FIG. 3 illustrates an exemplary channel, 16j, of the N channels 161 -16N described hereinabove in association with FIG. 2. The input vj (t) to channel 16j denotes the jth sequence of the sampled input signal from converter 12, as described hereinabove in association with FIG. 2. Associated with this jth sequence vj (t) is the input jth Walsh function wj (t), generated by Walsh function generator 14 as described hereinabove in association with FIG. 2. Both input signals vj (t) and wj (t) are digital sequences, each sample of vj is M bits in length. Each bit of the M bits of vj (t) is paired in a one-to-one manner with the respective value of wj (t). For example, vj (t)1 is paired with wj (t),vj (t)2 is paired with wj (t), and so on such that vj (t)M is paired with wj (t), each pair appearing on a separate lead.
Each pair of the M pairs of vj (t) and wj (t) components is applied as an input pair to a separate one of a set of M exclusive-OR gates 201 -20M, where the set of M exclusive-OR gates function so as to perform a modulo-2 multiplication of vj (t) and wj (t). For example, vj (t)1 and wj (t) are applied as separate inputs of exclusive-OR gate 201, vj (t)2 and wj (t) are applied as separate inputs of exclusive-OR gate 202, likewise for each successive pair of inputs, with vj (t)M and wj (t) being applied as separate inputs of exclusive-OR gate 20M, where vj (t)1 is the most significant bit of vj (t) and vj (t)M is the least significant bit of vj (t).
The output of each separate exclusive-OR gate 20 is applied to the input of one of counters 221 -22M, such that the output of exclusive-OR gate 201 is fed into counter 221, the output of exclusive-OR gate 202 is fed into counter 222, and continuing in a like manner so that the output of exclusive-OR gate 20M is fed into counter 22M. Both exclusive-OR gates 201 -20M and counters 221 -22M are well-known in the art, and any such suitable circuits may be employed in the present invention.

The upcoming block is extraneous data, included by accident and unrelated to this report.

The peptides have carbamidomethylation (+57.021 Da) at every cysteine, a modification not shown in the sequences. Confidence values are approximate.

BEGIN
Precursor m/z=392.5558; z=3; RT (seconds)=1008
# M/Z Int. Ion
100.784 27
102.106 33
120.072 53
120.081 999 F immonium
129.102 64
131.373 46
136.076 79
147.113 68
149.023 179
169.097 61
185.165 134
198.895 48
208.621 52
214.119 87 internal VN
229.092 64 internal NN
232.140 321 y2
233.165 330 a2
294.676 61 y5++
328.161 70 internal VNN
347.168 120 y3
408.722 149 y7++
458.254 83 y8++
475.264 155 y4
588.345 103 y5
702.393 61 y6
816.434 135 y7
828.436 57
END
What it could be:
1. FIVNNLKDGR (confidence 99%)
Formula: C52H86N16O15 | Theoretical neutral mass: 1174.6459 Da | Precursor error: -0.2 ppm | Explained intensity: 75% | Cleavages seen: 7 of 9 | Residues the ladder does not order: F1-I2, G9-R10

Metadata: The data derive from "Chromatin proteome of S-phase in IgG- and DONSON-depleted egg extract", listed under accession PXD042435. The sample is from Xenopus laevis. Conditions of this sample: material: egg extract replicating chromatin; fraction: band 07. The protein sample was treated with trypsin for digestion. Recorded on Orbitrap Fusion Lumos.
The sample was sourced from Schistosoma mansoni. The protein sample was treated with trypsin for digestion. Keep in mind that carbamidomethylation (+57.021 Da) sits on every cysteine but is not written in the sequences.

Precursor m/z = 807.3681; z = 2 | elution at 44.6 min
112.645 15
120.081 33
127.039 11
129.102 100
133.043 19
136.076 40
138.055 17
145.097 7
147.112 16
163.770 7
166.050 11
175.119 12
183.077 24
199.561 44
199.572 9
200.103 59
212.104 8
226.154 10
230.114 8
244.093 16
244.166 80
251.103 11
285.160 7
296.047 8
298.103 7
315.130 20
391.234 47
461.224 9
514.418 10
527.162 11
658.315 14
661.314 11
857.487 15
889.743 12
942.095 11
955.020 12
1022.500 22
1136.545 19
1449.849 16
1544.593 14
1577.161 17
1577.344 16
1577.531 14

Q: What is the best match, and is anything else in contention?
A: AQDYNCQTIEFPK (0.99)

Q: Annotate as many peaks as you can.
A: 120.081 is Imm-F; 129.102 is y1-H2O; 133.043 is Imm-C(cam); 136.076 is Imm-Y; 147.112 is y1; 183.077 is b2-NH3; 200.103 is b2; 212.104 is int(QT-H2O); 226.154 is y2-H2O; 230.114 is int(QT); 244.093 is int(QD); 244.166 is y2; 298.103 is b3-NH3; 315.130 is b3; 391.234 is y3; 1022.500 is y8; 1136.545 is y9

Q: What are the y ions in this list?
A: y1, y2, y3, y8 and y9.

The counters 221 -22M are fed the outputs of the exclusive-OR gates 201 -20M for a period τ=N/2fc, where N is the total number of samples of the input signal to the N-channel Walsh function spectrometer and fc is the cutoff frequency of filter 10. At the end of period τ the M outputs of the M counters 221 -22M are applied to processor 24 which computes the average Walsh power spectrum component referred to hereinabove in association with FIG. 2.
Processor 24 comprises three components, an adder 26, a squarer 28, and an averager 30. The M outputs of counters 221 -22M are applied simultaneously to separate inputs of adder 26, adder 26 functioning to sum the appropriately weighted input signal values and generate as an output a single binary resultant number Wj. This output signal of adder 26, Wj, is applied as an input signal to squarer 28, squarer 28 generating as an output the absolute-squared value of the input to squarer 28, this output being denoted |Wj |2. Both adder 26 and squarer 28 are well-known in the art, and any such suitable circuits may be used in accordance with the present invention.
The output of squarer 28, |Wj |2, is used as an input to averager 30. Averager 30 stores the value of |Wj |2 averaged over many previous τ intervals and averages it with the present value of |Wj |2 just computed by squarer 28. This updated average is then held in a memory (not shown) and averaged with the value of |Wj |2 obtained from squarer 28 in the subsequent time interval τ. Averager 30 is well-known in the art, and any such suitable circuit may be employed in the present invention. This process of averaging continues until the noise component of the averaged value is reduced to a predetermined acceptable level. The averaged value once reduced to the predetermined acceptable noise level, is then applied as an output from averager 30 to a utilization circuit (not shown), and is denoted as the averaged Walsh power spectrum component <|Wj |2 >, as referred to hereinabove in association with FIG. 2.
It is to be understood that the above-described embodiments are simply illustrative of the principle of the invention. Various other modifications and changes may be made by those skilled in the art which will embody the principles of the invention and fall within the spirit and scope thereof.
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|1||*||C. Pelle et al. "A High Speed Digital Autocorrelation Spectrometer for Millimeter Astronomy", Journal of Physics, E. vol. 8, No. 9, 1975, pp. 786-789.|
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|U.S. Classification||324/76.21, 324/76.29|